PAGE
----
Six dead as WWII planes collide during Dallas air show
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At least six people including crew members were killed when two World-War-II-era planes collided in mid-air at a show in Dallas, a pilots association said, with witness footage showing Saturday's crash ending in a fiery explosion on the ground.
By early Sunday it was still unclear exactly how many people were in the two aircraft, a Boeing B-17 Flying Fortress and a smaller Bell P-63 Kingcobra, the Federal Aviation Administration said.
But the Allied Pilots Association, the collective bargaining agent for American Airlines, confirmed two of its retired members died in the Texas accident.
"Our hearts go out to their families, friends, and colleagues past and present," the group said late Saturday in a statement on Twitter.
It was not yet known whether anyone survived the afternoon crash, which occurred during the Wings Over Dallas Airshow at Dallas Executive Airport.
Dallas Mayor Eric Johnson called the incident "a terrible tragedy," and said on Twitter that "no spectators or others on the ground were reported injured."
Hank Coates, the chief executive of the Commemorative Air Force (CAF) whose planes were involved in the accident, said the B-17 "normally has a crew of four or five," while the P-63 is operated by a single-pilot.
He said the Sunday part of the air show was cancelled.
Multiple videos posted on social media showed dramatic scenes of the smaller plane descending towards the lower-flying B-17 and crashing into it.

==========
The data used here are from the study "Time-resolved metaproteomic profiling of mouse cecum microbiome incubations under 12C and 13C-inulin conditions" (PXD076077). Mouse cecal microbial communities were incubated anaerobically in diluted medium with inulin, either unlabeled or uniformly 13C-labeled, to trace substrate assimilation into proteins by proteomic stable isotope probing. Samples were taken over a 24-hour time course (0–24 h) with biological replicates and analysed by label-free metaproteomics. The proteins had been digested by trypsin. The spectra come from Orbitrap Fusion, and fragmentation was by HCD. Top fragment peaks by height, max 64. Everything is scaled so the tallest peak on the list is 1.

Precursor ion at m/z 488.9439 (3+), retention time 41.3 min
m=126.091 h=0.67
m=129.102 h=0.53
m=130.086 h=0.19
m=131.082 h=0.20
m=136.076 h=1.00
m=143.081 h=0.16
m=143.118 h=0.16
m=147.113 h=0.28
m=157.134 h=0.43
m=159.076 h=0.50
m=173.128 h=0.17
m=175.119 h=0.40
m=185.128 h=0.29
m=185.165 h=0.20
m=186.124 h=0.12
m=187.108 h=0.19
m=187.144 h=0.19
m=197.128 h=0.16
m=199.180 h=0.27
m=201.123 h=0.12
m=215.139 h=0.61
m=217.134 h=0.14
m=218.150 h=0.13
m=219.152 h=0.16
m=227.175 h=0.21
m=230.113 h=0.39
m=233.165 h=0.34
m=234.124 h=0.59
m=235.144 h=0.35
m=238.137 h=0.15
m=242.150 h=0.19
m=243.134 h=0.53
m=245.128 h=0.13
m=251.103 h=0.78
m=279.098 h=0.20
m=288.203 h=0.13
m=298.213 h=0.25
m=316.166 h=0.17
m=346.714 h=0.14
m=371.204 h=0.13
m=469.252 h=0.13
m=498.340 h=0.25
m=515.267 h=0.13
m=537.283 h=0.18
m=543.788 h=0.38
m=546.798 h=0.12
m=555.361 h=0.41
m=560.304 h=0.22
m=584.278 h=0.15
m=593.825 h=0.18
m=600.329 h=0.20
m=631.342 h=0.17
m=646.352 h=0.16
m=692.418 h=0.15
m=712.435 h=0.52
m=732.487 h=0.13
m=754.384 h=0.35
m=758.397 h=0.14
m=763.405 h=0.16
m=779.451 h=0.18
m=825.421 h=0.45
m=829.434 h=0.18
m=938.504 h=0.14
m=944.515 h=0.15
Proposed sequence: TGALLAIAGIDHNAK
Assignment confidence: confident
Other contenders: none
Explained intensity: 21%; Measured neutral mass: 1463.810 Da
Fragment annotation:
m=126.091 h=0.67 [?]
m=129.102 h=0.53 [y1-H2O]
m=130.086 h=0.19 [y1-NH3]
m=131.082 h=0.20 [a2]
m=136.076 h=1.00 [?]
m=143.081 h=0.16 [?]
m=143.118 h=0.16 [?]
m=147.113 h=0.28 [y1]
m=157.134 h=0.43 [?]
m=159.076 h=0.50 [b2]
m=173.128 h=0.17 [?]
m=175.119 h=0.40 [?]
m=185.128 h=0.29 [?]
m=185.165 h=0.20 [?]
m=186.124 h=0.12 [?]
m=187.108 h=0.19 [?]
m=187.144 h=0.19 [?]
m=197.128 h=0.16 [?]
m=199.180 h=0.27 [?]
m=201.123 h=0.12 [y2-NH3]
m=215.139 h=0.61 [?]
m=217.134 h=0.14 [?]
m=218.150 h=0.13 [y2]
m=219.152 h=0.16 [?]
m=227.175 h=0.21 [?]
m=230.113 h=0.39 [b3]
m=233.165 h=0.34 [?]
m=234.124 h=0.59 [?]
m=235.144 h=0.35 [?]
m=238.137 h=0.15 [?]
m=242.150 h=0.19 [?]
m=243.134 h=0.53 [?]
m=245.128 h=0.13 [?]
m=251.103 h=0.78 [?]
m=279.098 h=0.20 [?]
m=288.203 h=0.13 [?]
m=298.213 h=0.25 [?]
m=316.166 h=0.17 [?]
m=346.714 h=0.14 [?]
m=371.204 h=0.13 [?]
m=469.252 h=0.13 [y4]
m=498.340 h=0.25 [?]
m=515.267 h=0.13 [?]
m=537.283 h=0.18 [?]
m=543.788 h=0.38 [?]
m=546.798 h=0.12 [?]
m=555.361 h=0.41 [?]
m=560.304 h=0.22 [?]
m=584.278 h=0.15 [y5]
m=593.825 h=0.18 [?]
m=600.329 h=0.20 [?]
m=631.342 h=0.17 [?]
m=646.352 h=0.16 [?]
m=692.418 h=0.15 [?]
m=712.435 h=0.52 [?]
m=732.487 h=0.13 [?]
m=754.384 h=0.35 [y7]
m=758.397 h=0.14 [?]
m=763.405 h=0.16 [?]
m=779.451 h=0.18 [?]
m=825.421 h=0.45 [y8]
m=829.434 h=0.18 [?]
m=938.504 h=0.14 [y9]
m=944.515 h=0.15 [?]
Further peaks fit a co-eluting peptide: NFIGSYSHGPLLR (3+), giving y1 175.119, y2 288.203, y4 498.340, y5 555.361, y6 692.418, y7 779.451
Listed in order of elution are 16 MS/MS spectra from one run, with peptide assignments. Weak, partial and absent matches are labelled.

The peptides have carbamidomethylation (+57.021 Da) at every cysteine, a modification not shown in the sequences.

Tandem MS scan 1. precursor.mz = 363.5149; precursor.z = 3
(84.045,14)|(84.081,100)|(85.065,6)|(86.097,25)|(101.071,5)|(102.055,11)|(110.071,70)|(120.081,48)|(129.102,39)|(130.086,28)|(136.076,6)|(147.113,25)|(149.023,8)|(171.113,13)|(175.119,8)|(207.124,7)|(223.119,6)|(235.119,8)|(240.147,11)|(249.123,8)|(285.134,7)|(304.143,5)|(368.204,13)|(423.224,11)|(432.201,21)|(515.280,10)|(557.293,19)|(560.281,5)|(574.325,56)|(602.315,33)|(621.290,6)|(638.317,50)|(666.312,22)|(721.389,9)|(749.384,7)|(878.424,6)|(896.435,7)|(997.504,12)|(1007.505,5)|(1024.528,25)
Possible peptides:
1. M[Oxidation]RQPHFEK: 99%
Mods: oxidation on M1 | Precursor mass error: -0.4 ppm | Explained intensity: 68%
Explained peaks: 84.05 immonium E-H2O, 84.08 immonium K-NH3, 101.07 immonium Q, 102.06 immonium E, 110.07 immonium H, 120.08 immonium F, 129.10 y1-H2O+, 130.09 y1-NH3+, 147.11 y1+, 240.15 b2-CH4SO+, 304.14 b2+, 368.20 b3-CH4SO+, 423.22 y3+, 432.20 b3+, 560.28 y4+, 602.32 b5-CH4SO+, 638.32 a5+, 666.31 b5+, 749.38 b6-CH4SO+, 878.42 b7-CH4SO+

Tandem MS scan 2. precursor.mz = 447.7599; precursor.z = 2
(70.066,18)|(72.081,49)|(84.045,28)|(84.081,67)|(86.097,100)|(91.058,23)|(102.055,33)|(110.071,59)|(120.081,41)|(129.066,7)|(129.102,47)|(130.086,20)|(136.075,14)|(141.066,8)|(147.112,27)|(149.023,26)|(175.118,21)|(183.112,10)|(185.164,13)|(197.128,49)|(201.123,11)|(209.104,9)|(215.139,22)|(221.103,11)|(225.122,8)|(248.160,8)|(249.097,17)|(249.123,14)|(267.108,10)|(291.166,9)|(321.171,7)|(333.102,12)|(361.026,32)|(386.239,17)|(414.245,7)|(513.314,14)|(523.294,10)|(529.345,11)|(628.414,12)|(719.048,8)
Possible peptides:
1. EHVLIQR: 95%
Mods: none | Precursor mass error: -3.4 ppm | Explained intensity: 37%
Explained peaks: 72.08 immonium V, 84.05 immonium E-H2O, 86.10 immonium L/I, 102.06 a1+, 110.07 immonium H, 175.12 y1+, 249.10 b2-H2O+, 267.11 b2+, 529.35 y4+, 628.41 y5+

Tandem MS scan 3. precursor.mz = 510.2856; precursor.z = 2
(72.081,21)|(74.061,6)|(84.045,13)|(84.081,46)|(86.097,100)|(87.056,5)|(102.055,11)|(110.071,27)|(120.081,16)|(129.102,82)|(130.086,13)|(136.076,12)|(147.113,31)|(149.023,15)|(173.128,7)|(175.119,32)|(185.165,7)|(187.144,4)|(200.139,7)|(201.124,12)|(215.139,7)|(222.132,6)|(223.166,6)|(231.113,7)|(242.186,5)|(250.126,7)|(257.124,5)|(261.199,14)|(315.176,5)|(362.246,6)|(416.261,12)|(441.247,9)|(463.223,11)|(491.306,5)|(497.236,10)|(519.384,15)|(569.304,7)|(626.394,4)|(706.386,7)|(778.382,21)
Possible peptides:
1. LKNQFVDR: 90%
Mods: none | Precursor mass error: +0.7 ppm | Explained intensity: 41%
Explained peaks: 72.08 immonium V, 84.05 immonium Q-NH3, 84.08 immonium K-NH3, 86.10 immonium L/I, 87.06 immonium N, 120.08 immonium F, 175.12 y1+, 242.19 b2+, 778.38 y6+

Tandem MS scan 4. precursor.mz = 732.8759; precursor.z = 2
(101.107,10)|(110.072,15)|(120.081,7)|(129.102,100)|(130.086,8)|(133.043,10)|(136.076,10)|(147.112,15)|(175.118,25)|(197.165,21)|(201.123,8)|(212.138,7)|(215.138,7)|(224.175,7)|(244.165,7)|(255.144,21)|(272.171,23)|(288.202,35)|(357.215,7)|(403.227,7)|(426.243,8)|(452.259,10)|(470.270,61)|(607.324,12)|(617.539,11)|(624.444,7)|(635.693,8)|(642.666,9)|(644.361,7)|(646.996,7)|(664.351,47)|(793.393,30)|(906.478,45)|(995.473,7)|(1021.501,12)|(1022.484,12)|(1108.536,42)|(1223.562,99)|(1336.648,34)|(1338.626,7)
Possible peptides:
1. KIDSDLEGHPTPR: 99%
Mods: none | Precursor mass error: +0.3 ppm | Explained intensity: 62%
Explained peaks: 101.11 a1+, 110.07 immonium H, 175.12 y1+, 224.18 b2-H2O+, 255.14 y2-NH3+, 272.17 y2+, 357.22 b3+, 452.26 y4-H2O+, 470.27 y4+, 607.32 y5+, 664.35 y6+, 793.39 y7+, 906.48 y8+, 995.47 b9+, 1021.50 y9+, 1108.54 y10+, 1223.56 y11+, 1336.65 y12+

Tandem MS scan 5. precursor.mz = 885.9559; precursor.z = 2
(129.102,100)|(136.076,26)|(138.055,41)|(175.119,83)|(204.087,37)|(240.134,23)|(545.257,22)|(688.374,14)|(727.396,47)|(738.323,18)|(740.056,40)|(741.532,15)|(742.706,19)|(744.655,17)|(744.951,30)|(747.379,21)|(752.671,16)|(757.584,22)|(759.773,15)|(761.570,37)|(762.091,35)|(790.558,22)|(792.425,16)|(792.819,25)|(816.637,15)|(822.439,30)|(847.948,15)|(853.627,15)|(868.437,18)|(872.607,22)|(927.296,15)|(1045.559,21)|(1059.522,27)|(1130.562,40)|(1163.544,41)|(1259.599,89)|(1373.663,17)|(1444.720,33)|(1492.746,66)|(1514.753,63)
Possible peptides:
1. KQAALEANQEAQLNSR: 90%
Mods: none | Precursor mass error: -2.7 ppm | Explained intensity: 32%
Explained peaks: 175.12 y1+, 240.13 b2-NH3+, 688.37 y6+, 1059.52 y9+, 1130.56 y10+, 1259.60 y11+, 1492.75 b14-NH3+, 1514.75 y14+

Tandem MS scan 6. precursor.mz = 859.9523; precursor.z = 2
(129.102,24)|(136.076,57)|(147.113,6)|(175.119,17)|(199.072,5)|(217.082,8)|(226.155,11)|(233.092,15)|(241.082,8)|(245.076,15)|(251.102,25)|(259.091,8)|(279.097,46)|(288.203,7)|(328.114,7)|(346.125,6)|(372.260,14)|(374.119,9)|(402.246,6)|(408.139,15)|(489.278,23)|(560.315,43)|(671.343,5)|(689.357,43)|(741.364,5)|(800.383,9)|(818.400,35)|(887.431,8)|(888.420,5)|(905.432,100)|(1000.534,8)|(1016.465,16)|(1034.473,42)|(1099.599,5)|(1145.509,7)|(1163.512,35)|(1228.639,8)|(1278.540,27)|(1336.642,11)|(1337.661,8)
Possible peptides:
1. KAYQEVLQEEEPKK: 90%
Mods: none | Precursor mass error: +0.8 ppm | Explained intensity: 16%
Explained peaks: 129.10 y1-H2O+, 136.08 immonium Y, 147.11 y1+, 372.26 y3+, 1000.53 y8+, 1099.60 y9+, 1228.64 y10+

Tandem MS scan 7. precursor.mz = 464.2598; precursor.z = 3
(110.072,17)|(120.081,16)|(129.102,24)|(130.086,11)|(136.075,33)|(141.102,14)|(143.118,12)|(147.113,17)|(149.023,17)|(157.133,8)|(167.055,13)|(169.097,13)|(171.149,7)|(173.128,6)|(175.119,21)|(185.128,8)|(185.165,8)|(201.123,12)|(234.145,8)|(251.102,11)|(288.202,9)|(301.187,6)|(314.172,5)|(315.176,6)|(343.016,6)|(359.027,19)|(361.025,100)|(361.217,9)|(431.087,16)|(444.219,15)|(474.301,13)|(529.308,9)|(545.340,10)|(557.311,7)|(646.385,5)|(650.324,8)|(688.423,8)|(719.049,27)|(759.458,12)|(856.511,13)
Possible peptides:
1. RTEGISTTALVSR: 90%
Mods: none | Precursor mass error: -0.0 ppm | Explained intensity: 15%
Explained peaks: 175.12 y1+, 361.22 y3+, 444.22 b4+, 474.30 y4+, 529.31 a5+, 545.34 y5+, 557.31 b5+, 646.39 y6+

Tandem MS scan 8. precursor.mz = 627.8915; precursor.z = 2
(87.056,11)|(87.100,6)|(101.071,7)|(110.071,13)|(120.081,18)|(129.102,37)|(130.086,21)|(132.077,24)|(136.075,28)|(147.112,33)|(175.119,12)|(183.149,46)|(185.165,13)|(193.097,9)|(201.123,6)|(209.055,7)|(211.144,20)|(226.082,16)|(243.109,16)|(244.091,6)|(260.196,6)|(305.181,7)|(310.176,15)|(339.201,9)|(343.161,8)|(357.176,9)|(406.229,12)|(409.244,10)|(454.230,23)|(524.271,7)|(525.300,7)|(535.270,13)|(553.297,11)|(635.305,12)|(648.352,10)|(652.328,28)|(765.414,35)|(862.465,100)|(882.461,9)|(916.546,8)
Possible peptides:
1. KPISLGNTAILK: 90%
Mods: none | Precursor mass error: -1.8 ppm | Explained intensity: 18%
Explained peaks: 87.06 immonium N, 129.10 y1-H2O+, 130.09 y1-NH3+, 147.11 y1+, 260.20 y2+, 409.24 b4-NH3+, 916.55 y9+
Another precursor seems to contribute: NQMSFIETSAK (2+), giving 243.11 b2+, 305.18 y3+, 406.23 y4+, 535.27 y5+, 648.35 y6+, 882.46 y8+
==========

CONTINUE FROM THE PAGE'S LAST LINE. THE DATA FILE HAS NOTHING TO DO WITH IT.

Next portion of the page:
After the collision, the planes appeared to break apart into several large pieces before crashing to the ground and exploding in a ball of fire, creating a huge plume of black smoke.
The crash scattered debris across the airport grounds as well as on a nearby highway and strip mall, Johnson said.
The FAA said its agents and the National Transportation Safety Board would investigate the incident.
The CAF's Coates said the pilots who operate the planes during such shows are experienced volunteers with "very thorough training" and are often retired military pilots.
The CAF has some 180 vintage aircraft that fly roughly 6,500 hours per year in air shows, tributes to veterans, and training flights, according to Coates.
The B-17, a four-engined bomber, played a major role in winning the air war against Germany in World War II. With a workhorse reputation, it became one of the most produced bombers ever.
The P-63 Kingcobra was a fighter aircraft developed during the same war by Bell Aircraft but it was used in combat only by the Soviet Air Force.
One of the last major crashes of a B-17 was on October 2, 2019, when seven people died in an accident at an airport in Windsor Locks, Connecticut.